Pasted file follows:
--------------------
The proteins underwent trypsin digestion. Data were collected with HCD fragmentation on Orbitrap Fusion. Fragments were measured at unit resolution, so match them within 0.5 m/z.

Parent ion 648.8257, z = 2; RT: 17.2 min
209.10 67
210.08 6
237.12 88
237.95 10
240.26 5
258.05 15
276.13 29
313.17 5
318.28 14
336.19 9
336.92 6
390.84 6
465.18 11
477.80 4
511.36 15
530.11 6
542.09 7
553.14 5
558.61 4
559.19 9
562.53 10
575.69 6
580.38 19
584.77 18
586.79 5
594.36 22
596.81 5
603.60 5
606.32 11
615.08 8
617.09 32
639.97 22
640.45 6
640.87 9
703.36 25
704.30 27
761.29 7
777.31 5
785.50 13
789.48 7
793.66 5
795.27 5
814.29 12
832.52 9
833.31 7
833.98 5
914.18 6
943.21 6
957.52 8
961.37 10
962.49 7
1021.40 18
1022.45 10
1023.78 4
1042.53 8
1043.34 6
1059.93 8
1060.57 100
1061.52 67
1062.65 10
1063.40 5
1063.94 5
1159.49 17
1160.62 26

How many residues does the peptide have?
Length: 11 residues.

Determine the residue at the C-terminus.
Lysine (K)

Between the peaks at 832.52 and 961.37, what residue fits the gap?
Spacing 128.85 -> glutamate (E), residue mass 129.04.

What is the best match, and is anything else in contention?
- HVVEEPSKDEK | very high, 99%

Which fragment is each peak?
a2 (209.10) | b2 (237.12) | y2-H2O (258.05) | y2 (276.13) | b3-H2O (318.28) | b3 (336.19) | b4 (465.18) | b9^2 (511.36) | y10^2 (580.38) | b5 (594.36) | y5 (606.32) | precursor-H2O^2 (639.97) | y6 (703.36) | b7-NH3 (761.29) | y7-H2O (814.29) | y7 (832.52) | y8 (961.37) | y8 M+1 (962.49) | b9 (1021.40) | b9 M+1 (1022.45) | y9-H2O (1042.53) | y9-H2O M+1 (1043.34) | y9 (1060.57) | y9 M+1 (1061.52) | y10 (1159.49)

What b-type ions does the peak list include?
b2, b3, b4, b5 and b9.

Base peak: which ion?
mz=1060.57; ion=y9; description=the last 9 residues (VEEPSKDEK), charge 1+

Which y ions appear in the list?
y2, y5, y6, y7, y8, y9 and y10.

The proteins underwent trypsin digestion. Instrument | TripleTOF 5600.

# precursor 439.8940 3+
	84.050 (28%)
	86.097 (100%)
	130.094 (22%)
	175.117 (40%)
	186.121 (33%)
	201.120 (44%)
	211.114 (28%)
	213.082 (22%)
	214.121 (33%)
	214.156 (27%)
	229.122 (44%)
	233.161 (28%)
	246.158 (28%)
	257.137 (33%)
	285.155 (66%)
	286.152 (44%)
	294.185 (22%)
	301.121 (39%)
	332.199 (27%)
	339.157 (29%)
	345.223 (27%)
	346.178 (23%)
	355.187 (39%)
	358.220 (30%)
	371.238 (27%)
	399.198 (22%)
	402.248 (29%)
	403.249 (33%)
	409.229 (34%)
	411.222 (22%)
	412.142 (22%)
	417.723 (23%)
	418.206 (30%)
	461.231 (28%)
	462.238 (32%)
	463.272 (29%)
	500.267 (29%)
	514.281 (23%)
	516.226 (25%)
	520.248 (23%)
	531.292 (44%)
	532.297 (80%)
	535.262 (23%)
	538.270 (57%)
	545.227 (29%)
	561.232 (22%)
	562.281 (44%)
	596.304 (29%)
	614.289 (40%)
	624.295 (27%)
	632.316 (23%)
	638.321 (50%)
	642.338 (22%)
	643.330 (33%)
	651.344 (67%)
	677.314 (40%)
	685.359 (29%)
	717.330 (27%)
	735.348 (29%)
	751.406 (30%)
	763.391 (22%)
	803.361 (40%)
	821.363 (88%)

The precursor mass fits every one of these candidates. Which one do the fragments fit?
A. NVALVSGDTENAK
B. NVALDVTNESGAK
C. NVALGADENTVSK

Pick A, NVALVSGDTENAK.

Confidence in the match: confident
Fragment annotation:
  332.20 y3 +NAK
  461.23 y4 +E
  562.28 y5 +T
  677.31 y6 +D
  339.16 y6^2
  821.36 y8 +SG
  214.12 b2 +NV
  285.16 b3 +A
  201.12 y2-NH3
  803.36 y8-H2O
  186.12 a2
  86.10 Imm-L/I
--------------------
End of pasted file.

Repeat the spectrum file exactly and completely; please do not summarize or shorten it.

The proteins underwent trypsin digestion. Data were collected with HCD fragmentation on Orbitrap Fusion. Fragments were measured at unit resolution, so match them within 0.5 m/z.

Parent ion 648.8257, z = 2; RT: 17.2 min
209.10 67
210.08 6
237.12 88
237.95 10
240.26 5
258.05 15
276.13 29
313.17 5
318.28 14
336.19 9
336.92 6
390.84 6
465.18 11
477.80 4
511.36 15
530.11 6
542.09 7
553.14 5
558.61 4
559.19 9
562.53 10
575.69 6
580.38 19
584.77 18
586.79 5
594.36 22
596.81 5
603.60 5
606.32 11
615.08 8
617.09 32
639.97 22
640.45 6
640.87 9
703.36 25
704.30 27
761.29 7
777.31 5
785.50 13
789.48 7
793.66 5
795.27 5
814.29 12
832.52 9
833.31 7
833.98 5
914.18 6
943.21 6
957.52 8
961.37 10
962.49 7
1021.40 18
1022.45 10
1023.78 4
1042.53 8
1043.34 6
1059.93 8
1060.57 100
1061.52 67
1062.65 10
1063.40 5
1063.94 5
1159.49 17
1160.62 26

How many residues does the peptide have?
Length: 11 residues.

Determine the residue at the C-terminus.
Lysine (K)

Between the peaks at 832.52 and 961.37, what residue fits the gap?
Spacing 128.85 -> glutamate (E), residue mass 129.04.

What is the best match, and is anything else in contention?
- HVVEEPSKDEK | very high, 99%

Which fragment is each peak?
a2 (209.10) | b2 (237.12) | y2-H2O (258.05) | y2 (276.13) | b3-H2O (318.28) | b3 (336.19) | b4 (465.18) | b9^2 (511.36) | y10^2 (580.38) | b5 (594.36) | y5 (606.32) | precursor-H2O^2 (639.97) | y6 (703.36) | b7-NH3 (761.29) | y7-H2O (814.29) | y7 (832.52) | y8 (961.37) | y8 M+1 (962.49) | b9 (1021.40) | b9 M+1 (1022.45) | y9-H2O (1042.53) | y9-H2O M+1 (1043.34) | y9 (1060.57) | y9 M+1 (1061.52) | y10 (1159.49)

What b-type ions does the peak list include?
b2, b3, b4, b5 and b9.

Base peak: which ion?
mz=1060.57; ion=y9; description=the last 9 residues (VEEPSKDEK), charge 1+

Which y ions appear in the list?
y2, y5, y6, y7, y8, y9 and y10.

The proteins underwent trypsin digestion. Instrument | TripleTOF 5600.

# precursor 439.8940 3+
	84.050 (28%)
	86.097 (100%)
	130.094 (22%)
	175.117 (40%)
	186.121 (33%)
	201.120 (44%)
	211.114 (28%)
	213.082 (22%)
	214.121 (33%)
	214.156 (27%)
	229.122 (44%)
	233.161 (28%)
	246.158 (28%)
	257.137 (33%)
	285.155 (66%)
	286.152 (44%)
	294.185 (22%)
	301.121 (39%)
	332.199 (27%)
	339.157 (29%)
	345.223 (27%)
	346.178 (23%)
	355.187 (39%)
	358.220 (30%)
	371.238 (27%)
	399.198 (22%)
	402.248 (29%)
	403.249 (33%)
	409.229 (34%)
	411.222 (22%)
	412.142 (22%)
	417.723 (23%)
	418.206 (30%)
	461.231 (28%)
	462.238 (32%)
	463.272 (29%)
	500.267 (29%)
	514.281 (23%)
	516.226 (25%)
	520.248 (23%)
	531.292 (44%)
	532.297 (80%)
	535.262 (23%)
	538.270 (57%)
	545.227 (29%)
	561.232 (22%)
	562.281 (44%)
	596.304 (29%)
	614.289 (40%)
	624.295 (27%)
	632.316 (23%)
	638.321 (50%)
	642.338 (22%)
	643.330 (33%)
	651.344 (67%)
	677.314 (40%)
	685.359 (29%)
	717.330 (27%)
	735.348 (29%)
	751.406 (30%)
	763.391 (22%)
	803.361 (40%)
	821.363 (88%)

The precursor mass fits every one of these candidates. Which one do the fragments fit?
A. NVALVSGDTENAK
B. NVALDVTNESGAK
C. NVALGADENTVSK

Pick A, NVALVSGDTENAK.

Confidence in the match: confident
Fragment annotation:
  332.20 y3 +NAK
  461.23 y4 +E
  562.28 y5 +T
  677.31 y6 +D
  339.16 y6^2
  821.36 y8 +SG
  214.12 b2 +NV
  285.16 b3 +A
  201.12 y2-NH3
  803.36 y8-H2O
  186.12 a2
  86.10 Imm-L/I